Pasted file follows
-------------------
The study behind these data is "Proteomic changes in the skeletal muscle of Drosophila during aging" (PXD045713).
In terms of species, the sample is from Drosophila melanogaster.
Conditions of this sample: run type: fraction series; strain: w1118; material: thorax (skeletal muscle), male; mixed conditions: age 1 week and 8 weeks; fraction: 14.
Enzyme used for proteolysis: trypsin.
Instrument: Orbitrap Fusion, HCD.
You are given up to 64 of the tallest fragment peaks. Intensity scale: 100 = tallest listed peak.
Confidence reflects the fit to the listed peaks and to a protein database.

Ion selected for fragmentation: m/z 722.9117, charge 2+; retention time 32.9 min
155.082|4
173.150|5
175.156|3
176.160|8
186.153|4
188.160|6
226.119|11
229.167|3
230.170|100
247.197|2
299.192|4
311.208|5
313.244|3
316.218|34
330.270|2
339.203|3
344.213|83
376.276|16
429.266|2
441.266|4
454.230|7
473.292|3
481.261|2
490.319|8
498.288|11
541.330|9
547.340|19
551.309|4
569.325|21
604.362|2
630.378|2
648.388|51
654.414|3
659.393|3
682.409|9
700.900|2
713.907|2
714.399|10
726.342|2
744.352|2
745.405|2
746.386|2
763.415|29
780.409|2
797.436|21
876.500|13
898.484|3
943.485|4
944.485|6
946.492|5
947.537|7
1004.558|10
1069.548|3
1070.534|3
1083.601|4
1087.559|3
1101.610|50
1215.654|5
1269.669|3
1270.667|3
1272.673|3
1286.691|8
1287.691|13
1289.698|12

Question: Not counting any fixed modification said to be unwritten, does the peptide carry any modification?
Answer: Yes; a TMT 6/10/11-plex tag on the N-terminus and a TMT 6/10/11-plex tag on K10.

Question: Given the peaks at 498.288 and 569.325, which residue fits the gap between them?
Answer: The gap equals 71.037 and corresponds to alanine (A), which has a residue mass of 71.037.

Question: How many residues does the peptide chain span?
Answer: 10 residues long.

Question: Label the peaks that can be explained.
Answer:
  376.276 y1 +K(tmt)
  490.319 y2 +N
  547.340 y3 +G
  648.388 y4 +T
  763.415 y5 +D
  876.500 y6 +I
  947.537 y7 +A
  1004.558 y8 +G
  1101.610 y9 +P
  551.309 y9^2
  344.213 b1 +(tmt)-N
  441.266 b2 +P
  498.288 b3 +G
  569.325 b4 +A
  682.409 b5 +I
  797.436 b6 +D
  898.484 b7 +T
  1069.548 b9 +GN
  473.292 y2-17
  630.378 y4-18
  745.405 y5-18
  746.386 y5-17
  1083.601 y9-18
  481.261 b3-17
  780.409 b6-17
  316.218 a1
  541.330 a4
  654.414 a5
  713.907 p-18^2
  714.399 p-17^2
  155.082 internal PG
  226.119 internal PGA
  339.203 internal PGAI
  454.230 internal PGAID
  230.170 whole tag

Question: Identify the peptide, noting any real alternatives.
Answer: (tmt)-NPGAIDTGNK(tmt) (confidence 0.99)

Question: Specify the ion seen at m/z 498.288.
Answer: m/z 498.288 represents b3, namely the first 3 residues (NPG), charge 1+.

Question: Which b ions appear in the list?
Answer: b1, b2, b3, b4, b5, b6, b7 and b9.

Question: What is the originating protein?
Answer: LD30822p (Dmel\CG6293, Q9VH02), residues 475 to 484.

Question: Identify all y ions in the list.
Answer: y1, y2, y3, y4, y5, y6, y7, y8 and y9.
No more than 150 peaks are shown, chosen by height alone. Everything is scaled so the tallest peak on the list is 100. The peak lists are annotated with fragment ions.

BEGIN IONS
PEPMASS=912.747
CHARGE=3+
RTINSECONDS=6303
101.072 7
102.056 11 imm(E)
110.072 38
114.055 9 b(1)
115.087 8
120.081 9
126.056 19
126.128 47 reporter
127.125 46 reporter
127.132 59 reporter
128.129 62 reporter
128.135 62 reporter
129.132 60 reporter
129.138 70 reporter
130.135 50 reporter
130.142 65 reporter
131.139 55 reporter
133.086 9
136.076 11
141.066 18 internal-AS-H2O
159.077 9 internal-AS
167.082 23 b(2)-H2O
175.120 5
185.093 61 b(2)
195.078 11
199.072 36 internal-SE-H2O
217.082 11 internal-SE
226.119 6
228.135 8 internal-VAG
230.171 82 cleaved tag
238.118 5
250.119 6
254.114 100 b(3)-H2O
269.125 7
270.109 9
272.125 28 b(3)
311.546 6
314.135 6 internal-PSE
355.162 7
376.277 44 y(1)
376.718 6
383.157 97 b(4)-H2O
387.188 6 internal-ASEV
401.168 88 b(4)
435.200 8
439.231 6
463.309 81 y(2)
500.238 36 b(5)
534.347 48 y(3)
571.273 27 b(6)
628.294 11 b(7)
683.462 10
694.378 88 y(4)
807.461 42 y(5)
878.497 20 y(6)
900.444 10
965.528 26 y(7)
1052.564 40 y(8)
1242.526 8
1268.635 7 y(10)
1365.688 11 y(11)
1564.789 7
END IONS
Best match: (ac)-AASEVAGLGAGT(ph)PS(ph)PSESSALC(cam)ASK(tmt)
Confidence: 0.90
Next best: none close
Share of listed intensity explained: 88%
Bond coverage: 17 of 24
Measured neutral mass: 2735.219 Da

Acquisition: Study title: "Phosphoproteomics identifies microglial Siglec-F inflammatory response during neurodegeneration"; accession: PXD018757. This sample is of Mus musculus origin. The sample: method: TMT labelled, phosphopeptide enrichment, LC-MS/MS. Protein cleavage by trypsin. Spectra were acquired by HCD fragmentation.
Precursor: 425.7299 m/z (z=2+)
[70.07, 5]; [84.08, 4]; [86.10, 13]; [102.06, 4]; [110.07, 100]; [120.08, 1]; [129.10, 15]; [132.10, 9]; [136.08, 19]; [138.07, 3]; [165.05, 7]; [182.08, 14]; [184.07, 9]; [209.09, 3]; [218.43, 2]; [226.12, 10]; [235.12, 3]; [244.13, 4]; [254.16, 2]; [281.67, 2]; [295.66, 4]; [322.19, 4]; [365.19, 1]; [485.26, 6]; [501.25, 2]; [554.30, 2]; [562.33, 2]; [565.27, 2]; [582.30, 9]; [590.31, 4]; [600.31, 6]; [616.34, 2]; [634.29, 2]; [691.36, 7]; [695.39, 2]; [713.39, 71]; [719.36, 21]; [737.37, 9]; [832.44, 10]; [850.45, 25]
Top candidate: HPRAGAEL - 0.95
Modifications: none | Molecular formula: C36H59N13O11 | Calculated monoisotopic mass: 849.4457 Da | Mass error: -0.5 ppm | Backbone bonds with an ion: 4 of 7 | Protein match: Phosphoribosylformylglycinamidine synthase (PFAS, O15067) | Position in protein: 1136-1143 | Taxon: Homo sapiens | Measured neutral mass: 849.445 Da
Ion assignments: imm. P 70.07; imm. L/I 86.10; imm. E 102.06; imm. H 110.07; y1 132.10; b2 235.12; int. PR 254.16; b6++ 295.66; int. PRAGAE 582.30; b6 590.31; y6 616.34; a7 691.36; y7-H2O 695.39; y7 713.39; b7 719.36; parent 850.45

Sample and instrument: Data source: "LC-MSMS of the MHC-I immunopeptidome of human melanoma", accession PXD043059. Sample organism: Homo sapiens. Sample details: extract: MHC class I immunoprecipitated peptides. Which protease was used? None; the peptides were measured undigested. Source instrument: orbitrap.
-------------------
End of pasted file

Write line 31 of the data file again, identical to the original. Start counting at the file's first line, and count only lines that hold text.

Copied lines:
481.261|2